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Shaquelle Mckenzie

Studying a Bachelor Degree in Chinese - (Non Native)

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Shaquelle Mckenzie

Hi to all,

 

I have been searching and looking for any positive responses from student who are currently pursuing their studies in China whether it be a Bachelor or Master's Degree. Please share how It has been studying in chinese for your chosen major among other chinese students having done 1 year language studies beforehand.

 

If you can please answer the following:

 

What degree and major are you currently or have studied in china?

How was your 1 year chinese language study?

Was it enough to keep up with the local students in class for your chosen major?

How well have you manage to do in your exams?

What level of HSK would you recommend one to achieve before studying a degree in chinese?

 

Any other relevant opinions you can share would greatly appreciated.

 

 

 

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agewisdom
5 hours ago, anonymoose said:

I chose to write all my answers in Chinese, which I'm sure had an impact on my marks (because my writing in Chinese is much slower than English, so completing the exams in time was always a challenge), but my rationale was that I already had a first class degree from a/the top UK university so had nothing to prove, and wanted the satisfaction of doing the exam the "proper" way.

 

The other thing is that local students cheat. Cheating is so widespread, that I would say it is essentially not even seen as cheating. Invigilators would always warn that cheating would be punished, but in reality, they would always turn a blind eye. So, you will be at a severe disadvantage if you want to do the exams honestly, which is an additional obstacle besides the language barrier.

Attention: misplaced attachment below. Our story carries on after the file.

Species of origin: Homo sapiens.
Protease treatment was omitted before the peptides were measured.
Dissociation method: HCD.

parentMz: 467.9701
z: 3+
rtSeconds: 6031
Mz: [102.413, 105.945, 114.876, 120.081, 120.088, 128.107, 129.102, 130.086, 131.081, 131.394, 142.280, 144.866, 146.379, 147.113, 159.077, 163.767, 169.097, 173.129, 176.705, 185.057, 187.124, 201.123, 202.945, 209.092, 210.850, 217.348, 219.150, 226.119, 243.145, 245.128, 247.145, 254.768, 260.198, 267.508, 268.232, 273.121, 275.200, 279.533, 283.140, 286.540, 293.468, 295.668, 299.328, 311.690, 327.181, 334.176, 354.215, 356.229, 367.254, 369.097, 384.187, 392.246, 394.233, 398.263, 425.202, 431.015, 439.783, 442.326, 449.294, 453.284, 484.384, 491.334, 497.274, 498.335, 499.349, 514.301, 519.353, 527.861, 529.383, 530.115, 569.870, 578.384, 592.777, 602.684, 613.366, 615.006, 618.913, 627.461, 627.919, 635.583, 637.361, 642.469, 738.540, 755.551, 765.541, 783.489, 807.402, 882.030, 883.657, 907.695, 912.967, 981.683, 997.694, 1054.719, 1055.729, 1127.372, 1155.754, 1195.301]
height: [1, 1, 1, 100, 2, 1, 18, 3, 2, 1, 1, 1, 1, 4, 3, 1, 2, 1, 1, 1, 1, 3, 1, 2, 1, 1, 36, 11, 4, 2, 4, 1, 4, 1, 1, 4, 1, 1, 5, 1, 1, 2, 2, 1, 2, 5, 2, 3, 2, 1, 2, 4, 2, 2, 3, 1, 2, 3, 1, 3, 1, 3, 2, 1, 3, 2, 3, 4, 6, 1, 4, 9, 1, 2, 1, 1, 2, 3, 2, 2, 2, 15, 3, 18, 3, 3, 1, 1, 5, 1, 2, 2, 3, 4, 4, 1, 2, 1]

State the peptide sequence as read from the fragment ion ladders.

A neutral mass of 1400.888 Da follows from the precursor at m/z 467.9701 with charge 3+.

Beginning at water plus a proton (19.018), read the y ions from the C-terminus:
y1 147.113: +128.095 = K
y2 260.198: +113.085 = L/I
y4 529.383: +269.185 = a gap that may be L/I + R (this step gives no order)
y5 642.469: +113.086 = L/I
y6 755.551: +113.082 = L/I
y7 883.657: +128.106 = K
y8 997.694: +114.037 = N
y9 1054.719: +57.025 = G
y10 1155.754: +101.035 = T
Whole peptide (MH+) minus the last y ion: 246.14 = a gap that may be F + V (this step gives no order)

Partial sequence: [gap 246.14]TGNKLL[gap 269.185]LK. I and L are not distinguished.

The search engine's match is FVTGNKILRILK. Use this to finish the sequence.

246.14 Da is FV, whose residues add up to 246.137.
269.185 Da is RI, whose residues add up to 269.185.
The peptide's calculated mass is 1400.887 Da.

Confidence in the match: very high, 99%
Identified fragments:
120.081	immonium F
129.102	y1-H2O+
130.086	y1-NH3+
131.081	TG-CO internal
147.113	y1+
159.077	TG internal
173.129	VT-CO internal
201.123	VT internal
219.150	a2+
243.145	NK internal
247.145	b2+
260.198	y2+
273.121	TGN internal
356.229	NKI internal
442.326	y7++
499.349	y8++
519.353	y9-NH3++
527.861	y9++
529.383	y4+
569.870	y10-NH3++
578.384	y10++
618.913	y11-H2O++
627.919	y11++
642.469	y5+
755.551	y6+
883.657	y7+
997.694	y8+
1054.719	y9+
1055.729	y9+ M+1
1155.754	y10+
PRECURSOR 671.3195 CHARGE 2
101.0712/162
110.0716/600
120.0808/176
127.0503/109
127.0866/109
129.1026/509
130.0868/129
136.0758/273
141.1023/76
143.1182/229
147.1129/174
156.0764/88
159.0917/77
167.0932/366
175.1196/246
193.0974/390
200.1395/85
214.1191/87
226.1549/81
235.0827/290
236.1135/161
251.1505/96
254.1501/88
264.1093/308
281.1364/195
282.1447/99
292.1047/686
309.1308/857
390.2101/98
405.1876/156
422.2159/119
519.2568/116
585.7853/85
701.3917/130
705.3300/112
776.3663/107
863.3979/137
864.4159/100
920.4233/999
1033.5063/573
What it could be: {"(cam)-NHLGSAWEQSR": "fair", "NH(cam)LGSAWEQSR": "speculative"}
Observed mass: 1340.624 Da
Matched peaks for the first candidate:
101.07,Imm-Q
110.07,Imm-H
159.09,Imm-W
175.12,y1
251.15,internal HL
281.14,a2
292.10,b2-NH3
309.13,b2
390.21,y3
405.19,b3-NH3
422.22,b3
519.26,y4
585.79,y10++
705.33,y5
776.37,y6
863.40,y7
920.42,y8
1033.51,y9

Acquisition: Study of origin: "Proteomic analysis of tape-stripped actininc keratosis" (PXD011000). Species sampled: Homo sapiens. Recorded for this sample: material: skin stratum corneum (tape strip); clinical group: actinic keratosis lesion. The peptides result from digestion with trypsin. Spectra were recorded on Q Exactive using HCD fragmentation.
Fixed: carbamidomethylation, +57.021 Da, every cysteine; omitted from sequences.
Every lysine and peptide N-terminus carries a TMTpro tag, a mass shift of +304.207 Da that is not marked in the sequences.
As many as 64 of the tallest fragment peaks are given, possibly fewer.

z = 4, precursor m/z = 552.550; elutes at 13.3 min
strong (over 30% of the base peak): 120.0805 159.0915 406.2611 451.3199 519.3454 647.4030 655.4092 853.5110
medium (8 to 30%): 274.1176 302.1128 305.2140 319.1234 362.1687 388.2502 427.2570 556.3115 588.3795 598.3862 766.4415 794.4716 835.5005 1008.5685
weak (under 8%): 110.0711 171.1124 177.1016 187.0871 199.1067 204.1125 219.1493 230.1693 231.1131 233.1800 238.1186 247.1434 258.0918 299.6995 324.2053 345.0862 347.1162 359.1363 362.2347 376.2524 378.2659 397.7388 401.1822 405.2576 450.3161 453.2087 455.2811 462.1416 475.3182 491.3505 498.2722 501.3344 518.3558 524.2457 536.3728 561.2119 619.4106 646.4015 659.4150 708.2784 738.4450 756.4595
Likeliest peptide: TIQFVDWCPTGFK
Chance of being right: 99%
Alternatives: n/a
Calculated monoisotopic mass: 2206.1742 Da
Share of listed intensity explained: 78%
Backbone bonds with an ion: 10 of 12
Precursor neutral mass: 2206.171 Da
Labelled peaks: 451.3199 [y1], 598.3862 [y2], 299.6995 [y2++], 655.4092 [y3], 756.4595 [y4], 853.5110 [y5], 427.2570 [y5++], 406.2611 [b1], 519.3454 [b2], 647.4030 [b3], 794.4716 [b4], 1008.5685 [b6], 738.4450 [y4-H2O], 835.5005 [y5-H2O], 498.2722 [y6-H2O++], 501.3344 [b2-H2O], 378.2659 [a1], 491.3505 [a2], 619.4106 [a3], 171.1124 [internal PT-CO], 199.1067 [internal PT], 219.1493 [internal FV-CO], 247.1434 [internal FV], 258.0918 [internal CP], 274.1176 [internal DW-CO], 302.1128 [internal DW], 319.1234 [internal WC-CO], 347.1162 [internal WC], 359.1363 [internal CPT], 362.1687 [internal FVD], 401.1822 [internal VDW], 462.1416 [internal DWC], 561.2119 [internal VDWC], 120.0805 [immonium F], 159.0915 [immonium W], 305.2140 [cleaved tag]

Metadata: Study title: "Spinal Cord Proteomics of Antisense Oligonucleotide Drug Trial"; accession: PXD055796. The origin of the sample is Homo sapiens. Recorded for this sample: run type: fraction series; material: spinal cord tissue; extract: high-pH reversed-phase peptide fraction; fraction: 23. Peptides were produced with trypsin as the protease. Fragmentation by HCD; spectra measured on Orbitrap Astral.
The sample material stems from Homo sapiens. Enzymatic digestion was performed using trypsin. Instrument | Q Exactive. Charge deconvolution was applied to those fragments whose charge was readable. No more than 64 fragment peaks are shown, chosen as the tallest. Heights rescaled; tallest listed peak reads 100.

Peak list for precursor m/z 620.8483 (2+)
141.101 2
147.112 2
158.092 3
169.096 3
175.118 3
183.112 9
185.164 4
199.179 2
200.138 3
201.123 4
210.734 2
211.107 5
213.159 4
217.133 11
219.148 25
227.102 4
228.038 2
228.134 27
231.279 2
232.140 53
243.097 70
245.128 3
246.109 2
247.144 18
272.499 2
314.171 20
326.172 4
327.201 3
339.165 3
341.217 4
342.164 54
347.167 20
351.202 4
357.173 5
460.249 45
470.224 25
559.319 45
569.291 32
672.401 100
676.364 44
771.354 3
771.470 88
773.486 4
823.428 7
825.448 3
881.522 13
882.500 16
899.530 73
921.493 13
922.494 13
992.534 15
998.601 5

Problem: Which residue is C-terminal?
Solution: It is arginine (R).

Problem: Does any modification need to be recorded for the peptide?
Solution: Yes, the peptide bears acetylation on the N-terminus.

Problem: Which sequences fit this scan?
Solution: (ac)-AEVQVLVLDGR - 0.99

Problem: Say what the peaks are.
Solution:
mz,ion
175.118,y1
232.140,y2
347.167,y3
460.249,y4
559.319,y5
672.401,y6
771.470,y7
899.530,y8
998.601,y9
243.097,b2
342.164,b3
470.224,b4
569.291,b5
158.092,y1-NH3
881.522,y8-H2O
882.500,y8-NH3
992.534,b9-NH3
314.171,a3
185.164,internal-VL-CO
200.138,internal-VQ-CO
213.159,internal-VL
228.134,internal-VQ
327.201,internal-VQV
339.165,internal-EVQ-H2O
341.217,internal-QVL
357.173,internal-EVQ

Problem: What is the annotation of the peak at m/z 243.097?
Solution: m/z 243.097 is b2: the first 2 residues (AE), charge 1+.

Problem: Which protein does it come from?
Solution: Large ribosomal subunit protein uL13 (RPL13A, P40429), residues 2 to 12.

On the other hand, though, the tutors would often give pre-exam tutorials to the foreign students, in which they would to a greater or lesser extent, let us know what was coming up in the exam - so unfair in favour of the foreign students (but to be honest, I think there are a lot of exams we wouldn't have had a chance of passing without  this help).

 

Is it really that bad for a degree course in Shanghai? Given that you're doing a degree in CLINICAL MEDICINE, one would expect the standards to be higher.

 

1. What form of cheating that's taking place? Hard to conceive this, short of them using handphones to search the internet for answers? Or maybe copying dissertations and essays online?

2. To do a Chinese degree but answer in English? Frankly, it sorts of defeats the purpose of doing a degree isn't it?

3. Helping is ok, like maybe giving hints and tips. But outright pre-exam tutorials esp. if they mirror the actual exams?

 

Guess, capitalism has reared its' ugly head in education causing a drop in standards... Sigh.

 

Thanks for your insights though.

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ChTTay

@agewisdom

 

What’s described is pretty much the case across the board.